Realistic Deep Ocean Water

I spent most of today working out how to get a nice looking deep water effect, and I think i’ve got a pretty good method figured out. I thought I’d share it with everyone here =)

I started out with this tutorial.

While it’s great for something like river or pool water, it definitely left me wanting as far as ocean or lake water went. So, I decided to improve upon it.

Picking up where that tutorial left off, it was clear that I was going to need to add depth to the water, because ocean water has such subtle greens and blues that i knew I wouldn’t be able to get it with just a diffuse texture or environment reflections.

To start, here are my material settings for the water layer:

This effect is achieved by using three different cloud layers and a stucci layer, the settings for which are below:

Texture 1

Texture 2

Texture 3

and Texture 4

The first texture is applied as a displacement modifier (not a disp texture) with a energy value of -.05

Now, this is what it looks like with just those things, a simple blend sky, environment lighting turned to sky color and a sun lamp:

It looks good, and it would be great for a scene in shallower water, but it’s not what I was looking for.

I tried a few methods of getting the color right that all left me wanting, until I thought about why the ocean looks to way it does. What I came to was a combination of environmental conditions (which is already covered pretty well by environment lighting) and the fact that there is a lot of crap in ocean water that causes light to reflect and refract to varying degrees. Luckily, Blender now has an easy way to simulate such things: Volumetrics!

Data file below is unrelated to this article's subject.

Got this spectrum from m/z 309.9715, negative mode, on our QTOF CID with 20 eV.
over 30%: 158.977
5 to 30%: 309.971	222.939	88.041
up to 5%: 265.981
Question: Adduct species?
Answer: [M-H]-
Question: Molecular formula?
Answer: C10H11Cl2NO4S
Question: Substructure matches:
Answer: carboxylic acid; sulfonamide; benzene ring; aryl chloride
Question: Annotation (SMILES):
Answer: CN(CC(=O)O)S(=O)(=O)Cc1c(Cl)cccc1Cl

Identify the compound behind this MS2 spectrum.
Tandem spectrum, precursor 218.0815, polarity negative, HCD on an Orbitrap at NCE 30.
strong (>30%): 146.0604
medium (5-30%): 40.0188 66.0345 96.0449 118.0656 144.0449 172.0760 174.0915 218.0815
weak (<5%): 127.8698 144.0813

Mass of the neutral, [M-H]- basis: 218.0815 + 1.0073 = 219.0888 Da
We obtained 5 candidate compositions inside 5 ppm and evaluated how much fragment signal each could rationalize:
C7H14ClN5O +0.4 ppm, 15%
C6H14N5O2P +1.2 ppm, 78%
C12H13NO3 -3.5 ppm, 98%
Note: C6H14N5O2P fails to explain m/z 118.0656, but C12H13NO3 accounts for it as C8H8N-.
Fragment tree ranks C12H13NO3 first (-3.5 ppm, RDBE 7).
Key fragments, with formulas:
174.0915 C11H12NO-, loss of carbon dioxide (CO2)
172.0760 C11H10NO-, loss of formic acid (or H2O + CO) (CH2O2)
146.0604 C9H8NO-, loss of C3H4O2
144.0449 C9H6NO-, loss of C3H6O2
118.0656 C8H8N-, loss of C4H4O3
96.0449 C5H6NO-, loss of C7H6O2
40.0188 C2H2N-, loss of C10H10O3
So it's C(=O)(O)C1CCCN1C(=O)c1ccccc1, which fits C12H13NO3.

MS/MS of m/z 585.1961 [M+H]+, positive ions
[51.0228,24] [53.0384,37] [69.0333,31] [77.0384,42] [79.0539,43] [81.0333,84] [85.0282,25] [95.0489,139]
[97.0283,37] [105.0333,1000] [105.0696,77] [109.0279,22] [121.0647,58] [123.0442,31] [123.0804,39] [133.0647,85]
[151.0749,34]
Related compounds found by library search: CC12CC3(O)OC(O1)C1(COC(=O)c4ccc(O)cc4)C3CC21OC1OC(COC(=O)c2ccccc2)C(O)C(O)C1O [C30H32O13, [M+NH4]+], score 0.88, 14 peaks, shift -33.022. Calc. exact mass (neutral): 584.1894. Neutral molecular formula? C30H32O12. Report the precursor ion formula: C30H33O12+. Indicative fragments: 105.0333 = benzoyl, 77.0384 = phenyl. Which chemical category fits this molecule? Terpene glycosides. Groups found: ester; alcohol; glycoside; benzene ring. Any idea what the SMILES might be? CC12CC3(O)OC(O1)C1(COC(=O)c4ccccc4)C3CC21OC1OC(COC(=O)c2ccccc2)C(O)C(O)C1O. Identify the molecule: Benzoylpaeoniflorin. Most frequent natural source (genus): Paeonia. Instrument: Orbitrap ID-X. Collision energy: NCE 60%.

I stuck a cube just under the surface of the water and gave it a volume material, and after messing with the settings for a few minutes, and by adding a flat plane with a deep blue flat color in the middle of it, I found a setting that gave me the effect that I had been searching for:

The volume settings are simple:

And it gives a very convincing effect. And the best part is, it’s all procedural.

Now, this gives a great still image, but my intention was to use this water in an animated scene. I followed the directions on the tutorial page, but as it only used flat maps, it gave a very unconvincing effect. So, on top of keyframing the large, smalI, and reflection maps, I decided I’d need an animated displacement map as well. Turns out this isn’t as simple as just animating the offset for the map you use in your displacement modifier (even though I’ve read claims that this is working in 2.5, I couldn’t get it to do so). But it was easy enough to make a turbulence map and have it be controlled by an empty effecting the Z axis. I also ended up adding a very subtle wave modifier to the whole thing. You can see my modifier stack below:

In the end, depending on your key frame settings, you can get a very nice looking ocean going. My test video is at

Anyway, I hope this is helpful. I know there’s a lot of information in there, and I apologize to anyone whose browser I kill with the large images. This is my first tutorial, although I’ve been meaning to make one for years. Let me know what you all think. If you like it, perhaps you’ll see more from me, along with video tutorials. If you come up with any ways to improve upon this, by all means chime in. I’m definitely still tweaking my technique, and would love to hear the feedback.

Here is a link to the original .blend

~Matt Heimlich